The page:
Hiking the Booth’s Rock Trail in Algonquin Park

One of my favourite parts of this trail was what my friends referred to as the mosquito farm.  This huge body of still water was perfect for mosquito larvae.  I simply enjoyed the green and reflection that was provided.  That said, this was the beginning of lots of pesky mosquitoes following us around.  Consider that a heads up if you do make a visit (pending weather and temperature of course).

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Before some friends and I took a road trip to Utah a couple of years ago, I felt it was important for them to do a bit of a practice hike (as we were going to be doing a lot of hiking in Utah).  In one case it was to make sure one of my friends broke in his first pair of hiking boots.  So we hopped in the car, drove up to Algonquin Park, and settled on hiking the Booth’s Rock trail.  I actually had the opportunity to hike this in the winter quite a few years ago but attempting this in the Spring just when the mosquito season begins is probably daring on our part.
The trail is a bit trickier to get to as the trailhead isn’t accessible right off Highway 60 but it just requires one to pay attention to the signage to know when to turn off on to the somewhat unpaved gravel road that leads to the trailhead.

Booth’s Rock is considered a moderate hike.  The Park suggests approximately 2 hours but I’d say lean towards 3 hours depending on the pace of you and your fellow hikers.  Especially if there are shutterbugs in the party.

The look of the trail

As with most moderate trails I’ve encountered, the trail isn’t necessarily difficult but it requires people to pay attention to where they are stepping to avoid tripping over tree roots or rocks — as well as some uphill walking.  A fairly large chunk of the trail resembled above.

Reflection on still water

One of my favourite parts of this trail was what my friends referred to as the mosquito farm.  This huge body of still water was perfect for mosquito larvae.  I simply enjoyed the green and reflection that was provided.  That said, this was the beginning of lots of pesky mosquitoes following us around.  Consider that a heads up if you do make a visit (pending weather and temperature of course).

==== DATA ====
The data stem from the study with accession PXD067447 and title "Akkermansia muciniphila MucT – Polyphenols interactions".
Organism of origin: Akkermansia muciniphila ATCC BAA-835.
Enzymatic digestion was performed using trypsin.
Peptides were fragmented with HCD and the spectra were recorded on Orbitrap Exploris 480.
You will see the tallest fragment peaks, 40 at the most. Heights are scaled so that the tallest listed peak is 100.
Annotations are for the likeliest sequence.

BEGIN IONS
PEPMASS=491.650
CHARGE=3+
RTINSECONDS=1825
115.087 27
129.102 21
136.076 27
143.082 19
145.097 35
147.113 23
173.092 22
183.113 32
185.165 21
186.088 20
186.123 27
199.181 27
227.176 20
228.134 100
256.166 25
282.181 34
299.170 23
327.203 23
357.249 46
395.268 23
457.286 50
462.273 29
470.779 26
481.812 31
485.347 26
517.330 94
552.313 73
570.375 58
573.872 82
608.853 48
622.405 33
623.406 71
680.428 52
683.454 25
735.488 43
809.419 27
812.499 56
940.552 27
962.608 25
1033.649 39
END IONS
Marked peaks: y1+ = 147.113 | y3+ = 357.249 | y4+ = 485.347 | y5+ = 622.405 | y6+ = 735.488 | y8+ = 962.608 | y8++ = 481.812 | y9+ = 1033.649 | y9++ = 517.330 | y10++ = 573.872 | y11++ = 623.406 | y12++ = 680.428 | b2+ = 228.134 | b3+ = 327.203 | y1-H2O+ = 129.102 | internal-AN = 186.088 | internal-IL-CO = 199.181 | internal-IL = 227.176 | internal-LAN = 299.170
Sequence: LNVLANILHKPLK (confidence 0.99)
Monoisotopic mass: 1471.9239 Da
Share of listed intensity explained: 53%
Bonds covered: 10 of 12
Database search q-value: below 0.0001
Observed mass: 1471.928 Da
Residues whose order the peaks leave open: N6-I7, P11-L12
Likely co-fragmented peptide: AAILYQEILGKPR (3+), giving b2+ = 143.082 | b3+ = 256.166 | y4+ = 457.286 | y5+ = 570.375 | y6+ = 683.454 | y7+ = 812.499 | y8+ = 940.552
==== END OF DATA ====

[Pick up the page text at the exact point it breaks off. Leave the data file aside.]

Lookout point

Once you get through the wet part of the wooded area, you finally make it to an awesome lookout point.  You can see it is Spring here as many trees are still bare.  This was a great place to sit down and enjoy lunch.  I’ve done this in the winter too although in the Spring, the mosquitoes were a bit of a nuisance — especially for a friend who couldn’t stand flying insects.

Booth's Rock

As you move along the lookout area you’ll come across Booth’s Rock.  Don’t be fooled by this photograph, it’s pretty huge.

A view of the lake taken while I'm sitting on Booth's Rock

Here’s a photograph of the lake while I’m sitting on a part of Booth’s Rock.

A muddy route along the Booth's Rock Trail in Algonquin Park

As we descended the trail, we came across this brilliant muddy obstacle.  This was the trail back.  This was a good opportunity for everyone to test drive their waterproof hiking boots.

Tourists on a staircase

Of course, the trail is made a little easier for most folks by this giant staircase.

Lakeside view

Along the way back to the trailhead, the route pretty much sticks to the lake which makes for an excellent and peaceful view.

Beaver dam

Even came across a beaver dam.

This is one of my favourite hikes to do in the autumn.  I love to just hike up to the lookout point, sit on Booth’s Rock and enjoy the view with some lunch.  These are just some highlights but you can check out the whole trek and a bit more in my photo album.

Hiking around Lake Placid

Growing up in Toronto, I had rarely ventured into nature.  Didn’t pay much attention to the mountains until a family road trip into the White Mountains of New Hampshire.  Oddly enough, despite becoming spellbound to mountains, I had never really explored the Adirondacks. When my friend invited me along to go snowshoeing around Lake Placid over a long weekend in February, I leapt at the chance. 

Growing up in Toronto, I had rarely ventured into nature.  Didn’t pay much attention to the mountains until a family road trip into the White Mountains of New Hampshire.  Oddly enough, despite becoming spellbound to mountains, I had never really explored the Adirondacks.